January 21, 2015

Private: Five Years Later, Citizens United Wreaks Havoc on Our Democracy

Buckley v. Valeo, Citizens United v. FEC, Democracy 21, Fred Wertheimer


by Fred Wertheimer, President, Democracy 21. Democracy 21 is a nonprofit, nonpartisan organization that works to strengthen democracy, prevent government corruption and empower citizens in the political process.                                                                    

On January 21, 2010, five Supreme Court justices rejected decades of the Court’s own precedent and a century of national policy aimed at keeping corporate money out of our elections to issue the Citizens United decision.

In issuing the decision, Chief Justice Roberts and his four colleagues wreaked havoc on our democracy and our constitutional system of representative government.

Five years later, these five justices have bequeathed the following to the American people:

  • More than $1 billion in unlimited contributions that have flowed into federal elections through Super PACs – including more than $300 million through single-candidate Super PACS used by federal candidates and their supporters to circumvent and eviscerate candidate contribution limits.
  • More than $500 million in secret, unlimited contributions that have flowed into federal elections through tax-exempt 501(c) organizations.

Citizens United has returned to federal elections massive amounts of the same kinds of money that played a central role in the Watergate corruption scandals – unlimited contributions and secret money.

In 1976, the Supreme Court in Buckley v. Valeo upheld the constitutionality of contribution limits that were enacted in response to the Watergate scandals.  The Court found that “corruption” is “inherent” in a system of unlimited contributions.  The Court also upheld disclosure on the grounds that “disclosure requirements deter actual corruption.”

In 2012, more than thirty-five years later, U.S. Seventh Circuit Court Judge Richard Posner explained the destructive impact of Citizens United.  Judge Posner, widely considered the most influential conservative judge not on the Supreme Court, said in an NPR interview:

Our political system is pervasively corrupt due to our Supreme Court taking away campaign- contribution restrictions on the basis of the First Amendment.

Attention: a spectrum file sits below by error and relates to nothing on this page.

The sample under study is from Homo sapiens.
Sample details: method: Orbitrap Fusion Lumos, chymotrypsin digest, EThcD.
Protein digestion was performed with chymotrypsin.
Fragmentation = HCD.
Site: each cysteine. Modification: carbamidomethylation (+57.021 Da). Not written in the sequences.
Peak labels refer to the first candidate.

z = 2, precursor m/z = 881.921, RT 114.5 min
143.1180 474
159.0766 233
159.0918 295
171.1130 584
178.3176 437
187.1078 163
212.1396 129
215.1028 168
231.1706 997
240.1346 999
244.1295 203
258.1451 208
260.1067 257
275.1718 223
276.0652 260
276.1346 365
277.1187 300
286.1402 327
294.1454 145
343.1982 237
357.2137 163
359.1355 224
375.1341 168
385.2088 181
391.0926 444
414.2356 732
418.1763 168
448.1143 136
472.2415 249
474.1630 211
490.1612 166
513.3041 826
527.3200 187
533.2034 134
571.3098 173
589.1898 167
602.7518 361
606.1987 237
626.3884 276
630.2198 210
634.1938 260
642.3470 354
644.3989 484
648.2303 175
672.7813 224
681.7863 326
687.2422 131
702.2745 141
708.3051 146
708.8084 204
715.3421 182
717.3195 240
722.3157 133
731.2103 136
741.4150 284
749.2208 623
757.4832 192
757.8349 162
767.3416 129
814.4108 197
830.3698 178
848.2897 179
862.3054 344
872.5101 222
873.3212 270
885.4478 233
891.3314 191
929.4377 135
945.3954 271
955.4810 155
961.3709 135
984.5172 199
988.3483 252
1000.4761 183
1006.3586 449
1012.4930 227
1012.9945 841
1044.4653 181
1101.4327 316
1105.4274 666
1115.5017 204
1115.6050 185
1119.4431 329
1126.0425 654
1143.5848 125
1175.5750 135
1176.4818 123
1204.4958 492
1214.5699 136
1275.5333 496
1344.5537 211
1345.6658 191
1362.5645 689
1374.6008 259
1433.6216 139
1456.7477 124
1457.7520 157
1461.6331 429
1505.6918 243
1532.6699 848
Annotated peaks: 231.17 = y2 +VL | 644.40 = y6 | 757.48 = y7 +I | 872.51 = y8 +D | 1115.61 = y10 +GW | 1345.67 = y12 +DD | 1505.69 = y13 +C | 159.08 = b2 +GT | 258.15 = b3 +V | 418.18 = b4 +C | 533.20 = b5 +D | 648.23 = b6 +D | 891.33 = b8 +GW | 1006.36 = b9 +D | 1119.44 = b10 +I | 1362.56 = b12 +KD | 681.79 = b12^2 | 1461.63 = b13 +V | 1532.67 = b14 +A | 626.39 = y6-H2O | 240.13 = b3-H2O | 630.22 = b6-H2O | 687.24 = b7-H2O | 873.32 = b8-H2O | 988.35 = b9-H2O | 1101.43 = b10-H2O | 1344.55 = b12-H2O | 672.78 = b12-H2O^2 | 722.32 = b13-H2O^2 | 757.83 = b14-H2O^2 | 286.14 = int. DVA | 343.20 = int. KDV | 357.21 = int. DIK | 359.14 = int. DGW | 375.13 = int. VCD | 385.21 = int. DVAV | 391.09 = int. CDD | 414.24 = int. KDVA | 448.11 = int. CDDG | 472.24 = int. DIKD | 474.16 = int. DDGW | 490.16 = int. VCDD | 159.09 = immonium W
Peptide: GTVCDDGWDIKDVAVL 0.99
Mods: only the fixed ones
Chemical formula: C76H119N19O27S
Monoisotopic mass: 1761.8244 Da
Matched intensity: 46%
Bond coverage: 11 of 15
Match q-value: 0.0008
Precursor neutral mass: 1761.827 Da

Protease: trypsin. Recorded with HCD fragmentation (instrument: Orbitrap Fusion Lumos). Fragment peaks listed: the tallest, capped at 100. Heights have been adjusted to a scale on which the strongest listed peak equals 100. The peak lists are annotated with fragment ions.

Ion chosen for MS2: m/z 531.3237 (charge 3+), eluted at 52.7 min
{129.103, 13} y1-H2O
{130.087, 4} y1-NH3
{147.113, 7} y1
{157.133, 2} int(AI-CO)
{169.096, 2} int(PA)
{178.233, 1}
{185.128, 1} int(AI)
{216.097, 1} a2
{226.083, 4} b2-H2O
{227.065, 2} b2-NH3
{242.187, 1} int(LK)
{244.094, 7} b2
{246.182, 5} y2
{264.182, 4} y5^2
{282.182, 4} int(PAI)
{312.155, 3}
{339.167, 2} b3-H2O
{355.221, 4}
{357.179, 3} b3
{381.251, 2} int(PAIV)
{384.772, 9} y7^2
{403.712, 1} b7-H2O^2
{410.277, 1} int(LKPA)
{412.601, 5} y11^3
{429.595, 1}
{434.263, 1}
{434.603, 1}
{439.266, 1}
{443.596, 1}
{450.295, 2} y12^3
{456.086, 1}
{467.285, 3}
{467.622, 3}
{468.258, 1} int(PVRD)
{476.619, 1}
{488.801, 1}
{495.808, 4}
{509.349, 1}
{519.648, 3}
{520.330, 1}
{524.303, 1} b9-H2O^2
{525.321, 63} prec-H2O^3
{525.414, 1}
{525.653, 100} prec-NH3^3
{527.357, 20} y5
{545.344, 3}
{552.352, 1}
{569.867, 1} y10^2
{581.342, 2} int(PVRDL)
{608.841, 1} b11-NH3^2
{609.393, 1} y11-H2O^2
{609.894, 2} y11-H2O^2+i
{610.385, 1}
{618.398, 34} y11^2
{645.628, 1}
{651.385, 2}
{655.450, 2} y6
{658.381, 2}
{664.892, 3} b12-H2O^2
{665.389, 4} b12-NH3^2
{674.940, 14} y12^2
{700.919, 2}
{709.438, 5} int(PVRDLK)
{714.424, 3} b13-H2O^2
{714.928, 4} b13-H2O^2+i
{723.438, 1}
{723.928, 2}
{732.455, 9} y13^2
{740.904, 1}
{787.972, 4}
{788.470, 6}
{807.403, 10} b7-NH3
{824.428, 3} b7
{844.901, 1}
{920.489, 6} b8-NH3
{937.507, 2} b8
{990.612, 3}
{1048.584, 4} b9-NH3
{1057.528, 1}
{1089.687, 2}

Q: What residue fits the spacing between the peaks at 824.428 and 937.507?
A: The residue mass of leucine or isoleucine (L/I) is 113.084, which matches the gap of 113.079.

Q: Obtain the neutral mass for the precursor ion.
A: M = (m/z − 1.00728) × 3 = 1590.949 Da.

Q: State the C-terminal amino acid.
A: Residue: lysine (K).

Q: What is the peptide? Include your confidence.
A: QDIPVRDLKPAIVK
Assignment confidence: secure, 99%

The Citizens United decision, written for the majority by Justice Anthony Kennedy, is based on a series of indefensible, if not astonishing, premises.

Justice Kennedy wrote that “the government’s interest in preventing quid pro quo corruption” is overridden by the corporate “speech here in question.”

In other words, the Court majority took the position that the nation’s ability to protect its constitutional system of representative government against quid pro quo corruption is trumped by the right of a corporation to make expenditures to influence elections.  

Justice Kennedy also wrote, “That speakers may have influence over or access to elected officials does not mean those officials are corrupt.”

In other words, the Court majority took the position that buying access to and influence with federal officeholders is a protected right for the nation’s corporations, as well as for wealthy individuals and other well-financed interests. The idea that buying access and influence does not have corrupting impact on officeholders is nonsense and alien to our democratic values.

Justice Kennedy also wrote, “[T]he appearance of influence or access, furthermore, will not cause the electorate to lose faith in this democracy.”

Justice Kennedy cited no evidence or documentation for this bald assertion which has no basis in fact and which is contradicted by numerous prior Supreme Court decisions.

The Supreme Court, for example, said in Buckley, “Congress could legitimately conclude that the avoidance of the appearance of improper influence "is also critical . . . if confidence in the system of representative Government is not to be eroded to a disastrous extent." 

With national polls showing that citizens strongly object to undisclosed money and unlimited contributions in our elections and with congressional approval ratings in the teens, it is difficult to fathom what led Justice Kennedy to his unsubstantiated assertion.

The Citizens United decision will not stand the test of time. This destructive and indefensible decision is bound to be overturned when the current ideological makeup of the Supreme Court changes.

Campaign Finance, Democracy and Voting, Supreme Court